I think +Michael Dell was answering the question from the perspective of the CEO of Dell computer, not as if he was ONLY the CEO of Apple. If he was both the CEO of Dell and Apple then it makes perfect sense to shut one down. It's eliminating a competitor. I don't think he was answering the question as if he was Apple's CEO and not Dell's too.
At this point in time, Microsoft stepped in with a $150 million cash infusion. No one knew what was inside Steve Jobs head and what it was "worth". :) You can take 100 experts looking at the DOW now and no one forsaw with absolute certainty the Dow was going to plummet although we all knew that all the fundamentals were pretty bad. Michael could have very well been right. Had it not been for some excited neurons and the genius of Steve J. Interesting URL.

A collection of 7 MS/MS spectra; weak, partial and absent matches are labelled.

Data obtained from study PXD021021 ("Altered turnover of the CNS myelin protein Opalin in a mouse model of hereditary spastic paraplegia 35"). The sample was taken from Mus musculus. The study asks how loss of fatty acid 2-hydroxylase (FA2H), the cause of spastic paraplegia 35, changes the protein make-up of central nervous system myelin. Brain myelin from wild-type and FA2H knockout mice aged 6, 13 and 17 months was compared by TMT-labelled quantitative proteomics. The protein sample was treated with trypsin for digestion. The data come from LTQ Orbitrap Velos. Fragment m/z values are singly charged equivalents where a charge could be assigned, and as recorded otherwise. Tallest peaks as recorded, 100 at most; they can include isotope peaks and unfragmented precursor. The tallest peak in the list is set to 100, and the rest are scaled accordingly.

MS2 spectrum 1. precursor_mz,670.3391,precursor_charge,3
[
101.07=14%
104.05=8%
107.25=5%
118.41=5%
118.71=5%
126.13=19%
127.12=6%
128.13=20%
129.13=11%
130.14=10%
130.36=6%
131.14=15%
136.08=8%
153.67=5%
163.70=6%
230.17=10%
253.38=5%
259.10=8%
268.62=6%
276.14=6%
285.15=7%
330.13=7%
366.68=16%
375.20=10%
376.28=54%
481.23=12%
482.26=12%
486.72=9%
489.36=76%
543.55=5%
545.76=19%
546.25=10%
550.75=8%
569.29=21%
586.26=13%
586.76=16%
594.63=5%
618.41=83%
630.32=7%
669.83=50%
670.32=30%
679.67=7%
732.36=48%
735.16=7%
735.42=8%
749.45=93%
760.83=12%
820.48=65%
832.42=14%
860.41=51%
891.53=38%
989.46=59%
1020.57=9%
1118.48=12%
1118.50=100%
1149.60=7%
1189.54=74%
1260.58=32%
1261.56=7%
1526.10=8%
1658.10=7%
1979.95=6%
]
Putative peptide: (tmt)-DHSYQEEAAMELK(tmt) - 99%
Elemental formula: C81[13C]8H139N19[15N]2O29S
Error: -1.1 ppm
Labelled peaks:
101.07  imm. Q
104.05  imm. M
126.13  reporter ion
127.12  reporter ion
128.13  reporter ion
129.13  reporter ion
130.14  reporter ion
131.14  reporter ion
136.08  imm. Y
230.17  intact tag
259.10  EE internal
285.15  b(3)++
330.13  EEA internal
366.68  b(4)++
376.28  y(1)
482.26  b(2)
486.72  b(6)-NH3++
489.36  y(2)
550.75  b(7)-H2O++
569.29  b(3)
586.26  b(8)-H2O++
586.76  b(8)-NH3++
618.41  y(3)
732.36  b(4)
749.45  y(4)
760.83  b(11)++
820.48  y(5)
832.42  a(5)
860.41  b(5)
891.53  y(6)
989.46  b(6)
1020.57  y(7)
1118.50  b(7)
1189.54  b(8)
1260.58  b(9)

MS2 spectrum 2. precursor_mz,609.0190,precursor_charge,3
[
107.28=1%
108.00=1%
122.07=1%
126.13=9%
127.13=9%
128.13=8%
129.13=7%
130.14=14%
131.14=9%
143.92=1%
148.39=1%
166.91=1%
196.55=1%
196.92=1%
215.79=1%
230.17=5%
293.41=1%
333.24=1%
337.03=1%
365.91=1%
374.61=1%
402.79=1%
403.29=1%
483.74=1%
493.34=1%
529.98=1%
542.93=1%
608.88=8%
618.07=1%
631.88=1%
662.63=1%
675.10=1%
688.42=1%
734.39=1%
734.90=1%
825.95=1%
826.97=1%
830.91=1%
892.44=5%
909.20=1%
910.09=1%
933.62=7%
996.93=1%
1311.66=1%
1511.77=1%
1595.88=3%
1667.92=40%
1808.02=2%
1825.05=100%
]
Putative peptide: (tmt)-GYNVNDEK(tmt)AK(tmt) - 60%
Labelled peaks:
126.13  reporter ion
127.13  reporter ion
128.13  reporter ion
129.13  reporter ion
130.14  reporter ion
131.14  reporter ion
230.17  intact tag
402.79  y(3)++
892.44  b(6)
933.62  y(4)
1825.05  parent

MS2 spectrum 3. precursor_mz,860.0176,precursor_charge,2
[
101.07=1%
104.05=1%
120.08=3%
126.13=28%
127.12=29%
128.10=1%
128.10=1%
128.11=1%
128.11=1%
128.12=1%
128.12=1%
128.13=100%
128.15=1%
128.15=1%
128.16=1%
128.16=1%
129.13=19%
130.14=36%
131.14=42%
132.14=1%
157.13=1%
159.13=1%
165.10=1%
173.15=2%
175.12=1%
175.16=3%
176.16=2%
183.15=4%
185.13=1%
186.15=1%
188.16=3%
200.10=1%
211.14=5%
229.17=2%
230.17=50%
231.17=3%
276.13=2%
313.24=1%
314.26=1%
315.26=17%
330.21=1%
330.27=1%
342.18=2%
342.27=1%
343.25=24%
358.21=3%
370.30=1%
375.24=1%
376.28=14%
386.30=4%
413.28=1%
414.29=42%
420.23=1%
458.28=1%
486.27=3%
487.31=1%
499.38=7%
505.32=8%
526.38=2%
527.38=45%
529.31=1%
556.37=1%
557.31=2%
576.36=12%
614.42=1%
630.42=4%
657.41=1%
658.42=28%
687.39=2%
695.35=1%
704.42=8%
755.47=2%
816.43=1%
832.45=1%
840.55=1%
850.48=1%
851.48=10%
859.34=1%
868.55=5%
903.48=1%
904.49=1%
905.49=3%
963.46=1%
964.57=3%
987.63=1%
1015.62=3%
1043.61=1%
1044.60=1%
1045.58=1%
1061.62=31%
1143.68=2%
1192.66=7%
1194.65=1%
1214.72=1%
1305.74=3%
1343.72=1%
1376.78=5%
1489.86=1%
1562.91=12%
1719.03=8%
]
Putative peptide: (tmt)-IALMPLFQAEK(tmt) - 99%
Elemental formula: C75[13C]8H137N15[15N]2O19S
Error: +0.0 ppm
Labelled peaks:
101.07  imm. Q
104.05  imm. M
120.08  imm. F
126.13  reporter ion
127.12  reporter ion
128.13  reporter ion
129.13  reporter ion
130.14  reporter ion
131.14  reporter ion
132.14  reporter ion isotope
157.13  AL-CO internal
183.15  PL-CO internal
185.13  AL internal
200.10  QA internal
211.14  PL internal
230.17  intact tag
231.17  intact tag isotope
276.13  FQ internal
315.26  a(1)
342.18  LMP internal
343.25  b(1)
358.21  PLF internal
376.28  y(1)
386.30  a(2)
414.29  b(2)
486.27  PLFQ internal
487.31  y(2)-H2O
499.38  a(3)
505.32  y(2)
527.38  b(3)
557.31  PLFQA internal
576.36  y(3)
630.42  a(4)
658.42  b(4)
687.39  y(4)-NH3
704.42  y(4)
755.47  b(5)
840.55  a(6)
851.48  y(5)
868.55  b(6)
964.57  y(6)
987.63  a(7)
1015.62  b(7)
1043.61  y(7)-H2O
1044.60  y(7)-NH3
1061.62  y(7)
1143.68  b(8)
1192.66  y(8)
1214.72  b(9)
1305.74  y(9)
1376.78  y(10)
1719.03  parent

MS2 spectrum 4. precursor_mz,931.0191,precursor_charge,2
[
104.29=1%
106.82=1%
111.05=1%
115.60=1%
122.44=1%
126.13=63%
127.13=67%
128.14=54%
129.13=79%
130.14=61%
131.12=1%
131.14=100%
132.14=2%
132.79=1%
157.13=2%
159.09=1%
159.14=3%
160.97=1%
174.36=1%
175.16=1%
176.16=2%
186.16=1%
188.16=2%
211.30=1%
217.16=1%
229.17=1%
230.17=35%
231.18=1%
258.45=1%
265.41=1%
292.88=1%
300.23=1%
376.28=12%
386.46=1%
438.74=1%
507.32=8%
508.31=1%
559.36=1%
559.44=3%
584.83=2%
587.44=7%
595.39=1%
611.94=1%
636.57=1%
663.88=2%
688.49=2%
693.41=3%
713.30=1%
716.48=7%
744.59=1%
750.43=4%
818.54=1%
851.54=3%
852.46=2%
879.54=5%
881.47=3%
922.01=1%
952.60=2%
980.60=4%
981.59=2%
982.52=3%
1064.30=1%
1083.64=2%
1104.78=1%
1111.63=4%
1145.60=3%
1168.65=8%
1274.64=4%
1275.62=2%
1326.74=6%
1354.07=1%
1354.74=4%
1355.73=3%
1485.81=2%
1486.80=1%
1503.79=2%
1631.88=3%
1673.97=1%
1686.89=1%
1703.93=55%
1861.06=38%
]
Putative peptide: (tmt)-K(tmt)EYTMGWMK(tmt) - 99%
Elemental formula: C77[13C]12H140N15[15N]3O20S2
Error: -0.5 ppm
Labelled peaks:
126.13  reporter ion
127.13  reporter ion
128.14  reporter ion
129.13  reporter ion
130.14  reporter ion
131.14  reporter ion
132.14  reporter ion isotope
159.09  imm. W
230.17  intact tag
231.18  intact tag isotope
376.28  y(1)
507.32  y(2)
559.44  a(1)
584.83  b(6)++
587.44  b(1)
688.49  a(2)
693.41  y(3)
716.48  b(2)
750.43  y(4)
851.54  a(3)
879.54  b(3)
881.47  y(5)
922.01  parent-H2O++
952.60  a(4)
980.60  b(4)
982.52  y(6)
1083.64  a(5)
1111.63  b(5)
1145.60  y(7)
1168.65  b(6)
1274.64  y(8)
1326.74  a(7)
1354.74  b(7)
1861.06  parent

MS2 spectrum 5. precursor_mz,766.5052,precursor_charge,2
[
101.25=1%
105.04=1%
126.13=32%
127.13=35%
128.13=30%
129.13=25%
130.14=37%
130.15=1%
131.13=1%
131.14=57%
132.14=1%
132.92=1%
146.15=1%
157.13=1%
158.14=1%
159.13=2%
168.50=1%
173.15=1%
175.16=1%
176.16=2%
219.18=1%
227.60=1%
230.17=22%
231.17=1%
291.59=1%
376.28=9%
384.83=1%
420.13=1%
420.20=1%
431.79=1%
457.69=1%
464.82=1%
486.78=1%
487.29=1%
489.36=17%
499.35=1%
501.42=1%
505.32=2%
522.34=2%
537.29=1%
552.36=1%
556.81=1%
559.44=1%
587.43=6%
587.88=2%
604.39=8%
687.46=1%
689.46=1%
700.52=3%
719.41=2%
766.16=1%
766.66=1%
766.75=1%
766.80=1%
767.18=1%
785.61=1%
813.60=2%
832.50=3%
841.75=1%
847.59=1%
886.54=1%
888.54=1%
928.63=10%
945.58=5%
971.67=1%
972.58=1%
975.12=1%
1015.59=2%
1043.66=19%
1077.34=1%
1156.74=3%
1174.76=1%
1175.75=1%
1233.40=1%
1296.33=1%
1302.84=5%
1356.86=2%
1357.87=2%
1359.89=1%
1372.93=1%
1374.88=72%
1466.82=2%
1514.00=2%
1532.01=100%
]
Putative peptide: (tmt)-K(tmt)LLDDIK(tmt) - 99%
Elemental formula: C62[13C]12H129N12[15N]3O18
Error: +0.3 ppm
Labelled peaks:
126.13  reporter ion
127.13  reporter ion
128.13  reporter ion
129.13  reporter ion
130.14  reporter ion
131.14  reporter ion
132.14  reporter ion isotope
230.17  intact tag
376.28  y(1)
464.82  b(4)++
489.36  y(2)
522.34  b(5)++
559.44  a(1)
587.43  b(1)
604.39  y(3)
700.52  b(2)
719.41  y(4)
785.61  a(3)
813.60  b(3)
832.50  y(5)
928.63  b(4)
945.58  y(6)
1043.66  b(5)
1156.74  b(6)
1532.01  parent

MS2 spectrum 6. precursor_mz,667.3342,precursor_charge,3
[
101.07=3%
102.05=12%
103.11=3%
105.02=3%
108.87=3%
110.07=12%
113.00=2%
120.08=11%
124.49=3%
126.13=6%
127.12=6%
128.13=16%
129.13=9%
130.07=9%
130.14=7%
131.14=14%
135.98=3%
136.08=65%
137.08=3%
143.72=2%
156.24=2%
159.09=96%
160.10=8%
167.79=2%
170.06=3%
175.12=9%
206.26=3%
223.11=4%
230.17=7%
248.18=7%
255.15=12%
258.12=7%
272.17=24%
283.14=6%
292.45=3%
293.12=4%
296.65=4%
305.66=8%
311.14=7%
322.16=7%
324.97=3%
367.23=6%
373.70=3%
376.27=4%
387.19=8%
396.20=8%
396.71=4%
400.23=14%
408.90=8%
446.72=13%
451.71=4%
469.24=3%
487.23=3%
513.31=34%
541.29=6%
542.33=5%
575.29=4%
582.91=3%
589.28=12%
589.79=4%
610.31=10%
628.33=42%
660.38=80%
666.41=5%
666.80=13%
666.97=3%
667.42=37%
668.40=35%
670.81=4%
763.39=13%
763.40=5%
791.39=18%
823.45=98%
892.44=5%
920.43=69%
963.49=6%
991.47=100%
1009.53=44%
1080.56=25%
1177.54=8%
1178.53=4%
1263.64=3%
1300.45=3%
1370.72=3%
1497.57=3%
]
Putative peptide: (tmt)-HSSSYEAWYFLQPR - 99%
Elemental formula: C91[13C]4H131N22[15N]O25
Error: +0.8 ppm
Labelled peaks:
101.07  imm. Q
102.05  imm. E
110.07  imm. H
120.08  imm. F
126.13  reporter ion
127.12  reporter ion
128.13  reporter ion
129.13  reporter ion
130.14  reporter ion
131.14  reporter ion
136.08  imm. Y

AAPL is over-valued, their revenue and profit margin do not support such a high market cap. ExxonMobil was briefly passed on Tuesday by one measurement of corporate size (market cap), but in terms of global size and impact, the largest companies are still in the Oil and Energy sectors. You could also make the argument for Wal-Mart being the largest single entity, but the breadth of their offering is only hampered by rising costs in a market of decreasing demand (hence decreasing profitability). Apple is a luxury brand for the IT industry, and a virtual supplier of digital media. I have been using Apple products since their inception and continue to believe that they produce dominant technologies, but without the esthetic makeover of the late 90s, it is entirely possible that the company would have failed and I would be incapable of writing this post from my MacBook Pro 13" with an i7 processor and 512GB Solid State Drive. This computer boots up in 7 seconds, unlike my Dell at work which takes up to five minutes to reboot.